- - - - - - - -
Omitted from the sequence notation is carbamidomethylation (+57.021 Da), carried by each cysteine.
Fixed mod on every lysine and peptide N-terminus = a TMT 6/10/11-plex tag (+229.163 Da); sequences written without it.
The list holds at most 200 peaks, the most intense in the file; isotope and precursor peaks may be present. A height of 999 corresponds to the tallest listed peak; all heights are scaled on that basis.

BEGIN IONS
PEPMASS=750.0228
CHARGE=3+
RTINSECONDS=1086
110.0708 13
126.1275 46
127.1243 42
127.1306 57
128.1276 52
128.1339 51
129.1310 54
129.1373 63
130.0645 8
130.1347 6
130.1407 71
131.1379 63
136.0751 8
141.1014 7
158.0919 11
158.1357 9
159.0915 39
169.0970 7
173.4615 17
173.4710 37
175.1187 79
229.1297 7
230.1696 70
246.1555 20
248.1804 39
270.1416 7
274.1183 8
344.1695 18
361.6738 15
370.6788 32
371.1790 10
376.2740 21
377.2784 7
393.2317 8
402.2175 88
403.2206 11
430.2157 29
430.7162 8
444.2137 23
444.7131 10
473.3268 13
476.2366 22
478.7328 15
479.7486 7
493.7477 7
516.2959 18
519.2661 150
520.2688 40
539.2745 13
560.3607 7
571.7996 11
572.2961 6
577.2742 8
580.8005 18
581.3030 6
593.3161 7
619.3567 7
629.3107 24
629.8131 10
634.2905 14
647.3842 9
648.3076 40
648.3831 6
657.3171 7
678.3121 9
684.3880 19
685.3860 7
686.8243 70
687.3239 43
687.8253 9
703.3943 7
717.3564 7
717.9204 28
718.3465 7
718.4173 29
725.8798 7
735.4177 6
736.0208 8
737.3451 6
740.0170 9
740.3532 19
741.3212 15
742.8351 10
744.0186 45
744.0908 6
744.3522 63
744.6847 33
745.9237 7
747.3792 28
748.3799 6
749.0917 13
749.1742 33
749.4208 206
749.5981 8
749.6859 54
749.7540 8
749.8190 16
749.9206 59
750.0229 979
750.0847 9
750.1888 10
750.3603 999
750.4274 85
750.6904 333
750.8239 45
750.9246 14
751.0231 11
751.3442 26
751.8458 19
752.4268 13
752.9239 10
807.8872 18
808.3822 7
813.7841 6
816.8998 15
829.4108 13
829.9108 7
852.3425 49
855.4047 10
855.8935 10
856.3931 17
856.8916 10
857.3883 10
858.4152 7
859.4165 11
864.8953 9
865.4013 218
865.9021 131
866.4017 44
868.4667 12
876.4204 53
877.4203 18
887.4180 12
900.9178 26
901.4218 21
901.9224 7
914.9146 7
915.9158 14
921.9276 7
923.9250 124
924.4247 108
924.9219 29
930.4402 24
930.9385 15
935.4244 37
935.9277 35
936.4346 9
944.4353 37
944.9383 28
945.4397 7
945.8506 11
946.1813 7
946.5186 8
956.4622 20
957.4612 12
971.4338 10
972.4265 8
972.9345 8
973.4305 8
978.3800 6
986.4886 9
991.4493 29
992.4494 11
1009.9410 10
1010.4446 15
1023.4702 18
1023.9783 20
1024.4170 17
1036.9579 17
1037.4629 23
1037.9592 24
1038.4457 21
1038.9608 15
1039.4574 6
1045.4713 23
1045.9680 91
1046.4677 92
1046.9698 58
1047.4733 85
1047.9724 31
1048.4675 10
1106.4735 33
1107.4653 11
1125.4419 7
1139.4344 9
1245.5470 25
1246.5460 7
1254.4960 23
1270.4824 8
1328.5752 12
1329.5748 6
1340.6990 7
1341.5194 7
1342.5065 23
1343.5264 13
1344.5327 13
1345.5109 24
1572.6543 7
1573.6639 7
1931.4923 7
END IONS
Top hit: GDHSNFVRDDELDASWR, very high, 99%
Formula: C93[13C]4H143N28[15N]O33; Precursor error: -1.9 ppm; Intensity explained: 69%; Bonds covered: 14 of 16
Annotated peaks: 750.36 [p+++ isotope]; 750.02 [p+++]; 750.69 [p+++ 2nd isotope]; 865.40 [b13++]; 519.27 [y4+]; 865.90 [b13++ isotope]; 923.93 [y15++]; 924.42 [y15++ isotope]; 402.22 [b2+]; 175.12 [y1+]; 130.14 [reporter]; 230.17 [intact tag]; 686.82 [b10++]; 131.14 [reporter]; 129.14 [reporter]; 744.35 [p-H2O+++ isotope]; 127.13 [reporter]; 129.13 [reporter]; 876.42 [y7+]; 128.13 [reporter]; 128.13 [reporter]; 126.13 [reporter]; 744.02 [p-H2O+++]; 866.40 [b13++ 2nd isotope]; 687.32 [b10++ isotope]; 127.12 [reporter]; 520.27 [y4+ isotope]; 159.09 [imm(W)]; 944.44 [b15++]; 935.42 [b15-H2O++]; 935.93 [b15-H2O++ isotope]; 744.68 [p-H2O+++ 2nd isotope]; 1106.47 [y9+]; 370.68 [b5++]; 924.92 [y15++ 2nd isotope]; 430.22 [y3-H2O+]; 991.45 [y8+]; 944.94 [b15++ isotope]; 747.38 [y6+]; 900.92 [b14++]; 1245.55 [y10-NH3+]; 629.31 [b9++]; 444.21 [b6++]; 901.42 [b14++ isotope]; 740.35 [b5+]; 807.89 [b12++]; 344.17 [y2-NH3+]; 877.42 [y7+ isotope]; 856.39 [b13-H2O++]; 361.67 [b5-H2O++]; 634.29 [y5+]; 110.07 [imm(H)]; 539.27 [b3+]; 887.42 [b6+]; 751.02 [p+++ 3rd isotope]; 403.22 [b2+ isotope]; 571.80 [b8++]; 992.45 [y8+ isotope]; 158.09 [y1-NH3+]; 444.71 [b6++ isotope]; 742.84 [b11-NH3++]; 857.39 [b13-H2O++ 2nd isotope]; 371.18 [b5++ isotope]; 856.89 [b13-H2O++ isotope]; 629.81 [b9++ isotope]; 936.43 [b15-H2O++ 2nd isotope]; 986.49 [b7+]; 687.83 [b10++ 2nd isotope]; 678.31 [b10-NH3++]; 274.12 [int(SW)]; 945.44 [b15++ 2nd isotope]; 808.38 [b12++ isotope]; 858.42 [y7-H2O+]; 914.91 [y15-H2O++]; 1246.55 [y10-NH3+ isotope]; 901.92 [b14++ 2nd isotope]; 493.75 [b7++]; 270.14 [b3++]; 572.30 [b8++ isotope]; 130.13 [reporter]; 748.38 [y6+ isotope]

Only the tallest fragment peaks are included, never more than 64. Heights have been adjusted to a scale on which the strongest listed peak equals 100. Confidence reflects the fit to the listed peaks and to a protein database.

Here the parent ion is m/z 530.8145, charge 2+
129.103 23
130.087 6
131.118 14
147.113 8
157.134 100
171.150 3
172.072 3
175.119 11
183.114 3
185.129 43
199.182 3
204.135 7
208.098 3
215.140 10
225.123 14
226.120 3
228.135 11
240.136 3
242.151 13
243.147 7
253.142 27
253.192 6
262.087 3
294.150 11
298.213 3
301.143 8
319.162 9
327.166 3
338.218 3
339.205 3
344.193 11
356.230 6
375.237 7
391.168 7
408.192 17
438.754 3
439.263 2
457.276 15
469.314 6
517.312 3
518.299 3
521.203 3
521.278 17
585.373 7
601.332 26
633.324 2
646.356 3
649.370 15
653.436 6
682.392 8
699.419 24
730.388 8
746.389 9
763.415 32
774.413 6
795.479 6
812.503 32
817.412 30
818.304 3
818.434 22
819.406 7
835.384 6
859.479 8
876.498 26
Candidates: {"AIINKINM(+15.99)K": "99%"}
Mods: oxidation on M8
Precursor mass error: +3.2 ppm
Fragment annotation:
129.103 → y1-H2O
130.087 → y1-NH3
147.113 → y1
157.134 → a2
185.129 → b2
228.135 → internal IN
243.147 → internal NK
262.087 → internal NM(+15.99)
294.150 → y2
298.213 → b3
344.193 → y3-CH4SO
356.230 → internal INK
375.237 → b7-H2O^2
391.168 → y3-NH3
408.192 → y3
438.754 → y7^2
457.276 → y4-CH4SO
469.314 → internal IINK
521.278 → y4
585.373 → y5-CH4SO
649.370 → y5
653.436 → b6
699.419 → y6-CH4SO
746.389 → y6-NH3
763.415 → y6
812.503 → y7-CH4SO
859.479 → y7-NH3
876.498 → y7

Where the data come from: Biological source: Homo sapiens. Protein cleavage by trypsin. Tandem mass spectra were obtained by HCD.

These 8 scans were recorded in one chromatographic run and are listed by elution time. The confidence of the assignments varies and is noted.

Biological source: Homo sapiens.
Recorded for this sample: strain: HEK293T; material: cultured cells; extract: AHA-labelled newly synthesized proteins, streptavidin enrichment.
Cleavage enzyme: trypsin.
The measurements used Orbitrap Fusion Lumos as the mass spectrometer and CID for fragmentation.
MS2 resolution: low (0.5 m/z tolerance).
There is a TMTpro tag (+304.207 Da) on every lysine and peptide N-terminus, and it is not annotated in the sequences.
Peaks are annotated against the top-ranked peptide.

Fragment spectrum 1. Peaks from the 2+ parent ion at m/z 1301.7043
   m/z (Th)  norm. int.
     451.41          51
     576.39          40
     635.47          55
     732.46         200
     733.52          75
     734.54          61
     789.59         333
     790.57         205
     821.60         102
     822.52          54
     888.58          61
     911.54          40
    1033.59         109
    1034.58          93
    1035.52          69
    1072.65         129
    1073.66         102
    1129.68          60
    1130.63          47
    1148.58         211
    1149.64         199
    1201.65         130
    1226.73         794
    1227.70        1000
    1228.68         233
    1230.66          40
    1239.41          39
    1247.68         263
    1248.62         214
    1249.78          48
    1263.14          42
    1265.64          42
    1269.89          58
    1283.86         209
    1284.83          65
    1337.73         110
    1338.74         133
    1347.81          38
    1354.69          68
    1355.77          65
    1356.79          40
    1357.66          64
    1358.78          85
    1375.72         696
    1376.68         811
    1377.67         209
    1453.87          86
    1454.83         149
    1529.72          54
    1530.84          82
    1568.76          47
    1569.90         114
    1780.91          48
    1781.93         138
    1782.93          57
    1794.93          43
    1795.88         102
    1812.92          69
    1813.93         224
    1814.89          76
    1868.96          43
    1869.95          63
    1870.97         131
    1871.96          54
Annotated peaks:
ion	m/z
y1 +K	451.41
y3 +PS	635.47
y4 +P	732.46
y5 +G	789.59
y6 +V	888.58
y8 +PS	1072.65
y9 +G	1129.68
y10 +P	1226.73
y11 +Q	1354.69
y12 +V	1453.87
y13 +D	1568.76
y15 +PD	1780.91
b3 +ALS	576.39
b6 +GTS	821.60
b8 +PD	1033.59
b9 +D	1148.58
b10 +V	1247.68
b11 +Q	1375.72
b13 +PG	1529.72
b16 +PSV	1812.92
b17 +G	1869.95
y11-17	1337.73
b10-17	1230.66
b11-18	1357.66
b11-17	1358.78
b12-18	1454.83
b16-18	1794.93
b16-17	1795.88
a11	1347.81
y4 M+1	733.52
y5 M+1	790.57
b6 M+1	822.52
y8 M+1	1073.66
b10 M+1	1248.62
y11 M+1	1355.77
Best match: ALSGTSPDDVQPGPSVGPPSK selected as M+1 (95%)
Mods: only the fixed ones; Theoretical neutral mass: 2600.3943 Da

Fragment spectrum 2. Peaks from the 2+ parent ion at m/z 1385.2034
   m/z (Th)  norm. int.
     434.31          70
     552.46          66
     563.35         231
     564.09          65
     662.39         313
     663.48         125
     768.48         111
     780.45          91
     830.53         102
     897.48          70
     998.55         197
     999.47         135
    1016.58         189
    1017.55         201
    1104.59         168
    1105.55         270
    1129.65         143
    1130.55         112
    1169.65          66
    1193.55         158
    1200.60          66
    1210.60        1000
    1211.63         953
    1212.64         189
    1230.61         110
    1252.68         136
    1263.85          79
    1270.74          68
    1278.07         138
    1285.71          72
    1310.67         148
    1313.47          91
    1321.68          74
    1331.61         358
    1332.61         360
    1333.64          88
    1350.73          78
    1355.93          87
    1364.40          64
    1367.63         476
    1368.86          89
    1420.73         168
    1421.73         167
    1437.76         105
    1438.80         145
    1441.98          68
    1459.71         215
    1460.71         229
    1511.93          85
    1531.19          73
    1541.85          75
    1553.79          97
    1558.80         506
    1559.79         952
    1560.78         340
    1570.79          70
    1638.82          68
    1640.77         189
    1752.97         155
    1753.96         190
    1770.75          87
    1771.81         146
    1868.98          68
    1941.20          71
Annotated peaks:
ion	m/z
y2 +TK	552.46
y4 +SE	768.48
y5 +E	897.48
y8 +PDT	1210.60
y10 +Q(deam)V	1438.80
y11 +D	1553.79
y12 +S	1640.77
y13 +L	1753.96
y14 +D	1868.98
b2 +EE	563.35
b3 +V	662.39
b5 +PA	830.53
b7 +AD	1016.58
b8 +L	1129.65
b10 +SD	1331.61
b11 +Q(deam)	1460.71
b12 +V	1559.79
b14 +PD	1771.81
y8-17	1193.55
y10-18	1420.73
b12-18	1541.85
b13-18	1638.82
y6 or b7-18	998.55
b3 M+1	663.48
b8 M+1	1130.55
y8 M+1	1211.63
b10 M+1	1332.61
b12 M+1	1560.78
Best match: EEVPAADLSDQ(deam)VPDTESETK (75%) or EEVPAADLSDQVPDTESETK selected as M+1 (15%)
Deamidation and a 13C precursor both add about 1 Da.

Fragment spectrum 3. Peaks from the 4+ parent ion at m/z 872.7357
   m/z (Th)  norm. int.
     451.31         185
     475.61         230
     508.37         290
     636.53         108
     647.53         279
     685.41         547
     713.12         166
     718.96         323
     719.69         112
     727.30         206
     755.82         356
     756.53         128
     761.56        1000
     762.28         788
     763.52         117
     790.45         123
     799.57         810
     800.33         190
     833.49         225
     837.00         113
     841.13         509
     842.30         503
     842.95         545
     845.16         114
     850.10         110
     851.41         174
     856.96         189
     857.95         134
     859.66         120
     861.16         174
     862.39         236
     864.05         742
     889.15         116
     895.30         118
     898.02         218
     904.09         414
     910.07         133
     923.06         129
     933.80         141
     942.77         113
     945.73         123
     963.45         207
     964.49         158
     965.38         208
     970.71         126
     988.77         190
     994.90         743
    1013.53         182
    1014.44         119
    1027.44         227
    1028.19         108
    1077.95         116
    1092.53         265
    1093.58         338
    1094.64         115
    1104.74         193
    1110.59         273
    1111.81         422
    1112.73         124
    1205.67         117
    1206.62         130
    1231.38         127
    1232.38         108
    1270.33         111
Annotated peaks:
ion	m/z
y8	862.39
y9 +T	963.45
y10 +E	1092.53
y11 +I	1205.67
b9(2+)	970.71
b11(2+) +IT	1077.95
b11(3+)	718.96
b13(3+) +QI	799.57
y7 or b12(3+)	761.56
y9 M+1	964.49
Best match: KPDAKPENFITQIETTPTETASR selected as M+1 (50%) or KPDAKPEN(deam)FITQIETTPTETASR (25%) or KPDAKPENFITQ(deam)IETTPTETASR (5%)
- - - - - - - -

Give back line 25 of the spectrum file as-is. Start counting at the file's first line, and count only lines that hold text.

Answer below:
169.0970 7